After my cruise, I had the boat hauled out and got a chance to look at the damage. The bottom of the keel was ripped apart in a number of locations along its length and required substantial fiberglass repair (Figures 1 and 2). The prop needed to be reshaped and rebalanced.

This was a surprising amount of damage, and it forced me to realize I've been harboring unrealistic expectations about modern power boats based on my experience with two Pacific Seacraft ocean boats — one that I sailed around the world for four years, another that I bought after my return (pictures here). The ocean boat had a hull thickness of three inches of fiberglass below the waterline, and a solid keel filled with lead. In retrospect I'm glad I was so conservative in my choice of boat for ocean sailing, and until now I've been assuming that my present boat was similarly robust. I don't think that any more.

The grounding took place along a route into Pond Bay on Duke Island south of Ketchikan, at location 54° 59.707' N, 131°, 17.956' W (see Figure 4). Based on the time of day and the tidal height at the time of the collision (which I acquired from my program JTides), I estimate the water depth at that spot to be one fathom, not the charted seven fathoms.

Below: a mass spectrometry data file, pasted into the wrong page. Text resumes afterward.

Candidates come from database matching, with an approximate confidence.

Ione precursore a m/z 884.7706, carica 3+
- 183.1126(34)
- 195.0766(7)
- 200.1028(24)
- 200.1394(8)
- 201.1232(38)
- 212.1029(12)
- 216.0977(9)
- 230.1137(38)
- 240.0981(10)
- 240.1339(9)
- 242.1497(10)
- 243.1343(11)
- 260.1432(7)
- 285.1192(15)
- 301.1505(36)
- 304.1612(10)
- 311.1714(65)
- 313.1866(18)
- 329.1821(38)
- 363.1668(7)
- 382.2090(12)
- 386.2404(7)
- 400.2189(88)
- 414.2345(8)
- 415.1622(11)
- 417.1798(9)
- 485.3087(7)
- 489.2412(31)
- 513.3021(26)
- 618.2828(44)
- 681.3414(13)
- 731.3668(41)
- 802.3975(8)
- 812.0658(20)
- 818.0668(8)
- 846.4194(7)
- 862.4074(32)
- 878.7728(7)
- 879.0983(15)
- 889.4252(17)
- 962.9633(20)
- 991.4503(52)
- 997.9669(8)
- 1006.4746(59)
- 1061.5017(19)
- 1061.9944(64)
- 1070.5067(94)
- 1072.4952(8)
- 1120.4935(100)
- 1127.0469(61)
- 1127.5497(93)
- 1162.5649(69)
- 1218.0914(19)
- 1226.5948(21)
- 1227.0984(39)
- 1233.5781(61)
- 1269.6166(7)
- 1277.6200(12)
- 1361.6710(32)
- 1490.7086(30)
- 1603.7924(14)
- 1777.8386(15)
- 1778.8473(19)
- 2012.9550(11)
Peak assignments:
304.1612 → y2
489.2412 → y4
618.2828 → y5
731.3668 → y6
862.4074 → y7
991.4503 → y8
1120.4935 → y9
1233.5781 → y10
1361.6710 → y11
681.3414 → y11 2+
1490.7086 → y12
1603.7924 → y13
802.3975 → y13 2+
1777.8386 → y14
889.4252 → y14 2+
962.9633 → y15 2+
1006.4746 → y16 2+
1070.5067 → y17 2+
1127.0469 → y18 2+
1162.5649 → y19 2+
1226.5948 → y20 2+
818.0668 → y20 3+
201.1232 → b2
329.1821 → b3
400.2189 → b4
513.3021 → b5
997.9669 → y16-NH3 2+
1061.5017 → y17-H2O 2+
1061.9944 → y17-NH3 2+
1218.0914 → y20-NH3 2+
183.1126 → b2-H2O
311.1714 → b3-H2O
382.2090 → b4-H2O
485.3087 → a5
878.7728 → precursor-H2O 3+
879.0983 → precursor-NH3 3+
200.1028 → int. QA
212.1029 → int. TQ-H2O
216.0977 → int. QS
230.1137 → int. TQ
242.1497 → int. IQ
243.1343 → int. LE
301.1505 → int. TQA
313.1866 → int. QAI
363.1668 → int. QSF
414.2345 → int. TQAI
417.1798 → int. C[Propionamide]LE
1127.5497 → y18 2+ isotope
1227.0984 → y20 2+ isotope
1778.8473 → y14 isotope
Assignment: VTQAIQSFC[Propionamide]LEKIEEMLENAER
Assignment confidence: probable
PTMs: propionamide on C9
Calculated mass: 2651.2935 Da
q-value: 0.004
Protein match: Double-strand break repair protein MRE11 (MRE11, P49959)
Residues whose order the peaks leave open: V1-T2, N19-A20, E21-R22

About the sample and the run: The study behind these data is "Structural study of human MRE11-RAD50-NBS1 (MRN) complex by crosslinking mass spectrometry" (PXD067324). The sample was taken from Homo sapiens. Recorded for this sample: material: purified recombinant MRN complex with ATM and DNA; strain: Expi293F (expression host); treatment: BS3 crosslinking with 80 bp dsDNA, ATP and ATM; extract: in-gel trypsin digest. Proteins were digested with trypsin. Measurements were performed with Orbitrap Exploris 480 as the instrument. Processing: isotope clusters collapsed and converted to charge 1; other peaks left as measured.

And I don't have any doubt about the location of the reef. If a sailor sees an uncharted rock and wants to maximize the accuracy of his position report, he can approach from one side, take a GPS position, sail around to the opposite side, take another position, then average the two positions — very accurate, very professional. But in this case, I didn't need to do that, because ... how shall I put this ... I was on top of the rock I needed to report. No need to take an average.

Not surprisingly, I spent much time thinking about this collision after the fact. It occurred to me that I went aground because of the particular depth of the reef on which I grounded, at that moment in time:

About this collision, the moment of truth came when I noticed an abrupt decrease in the depth sounder reading. Instead of performing an emergency stop, I said, "No way — there's seven fathoms of water here." Crunch.

Kinetic Energy

A word about speed. Many people think the potential for damage in a car or boat collision is proportional to speed, but it's worse than that — the energy in a moving mass, energy available to do damage, increases as the square of speed. Here's the physics equation for kinetic energy, which applies to any moving mass: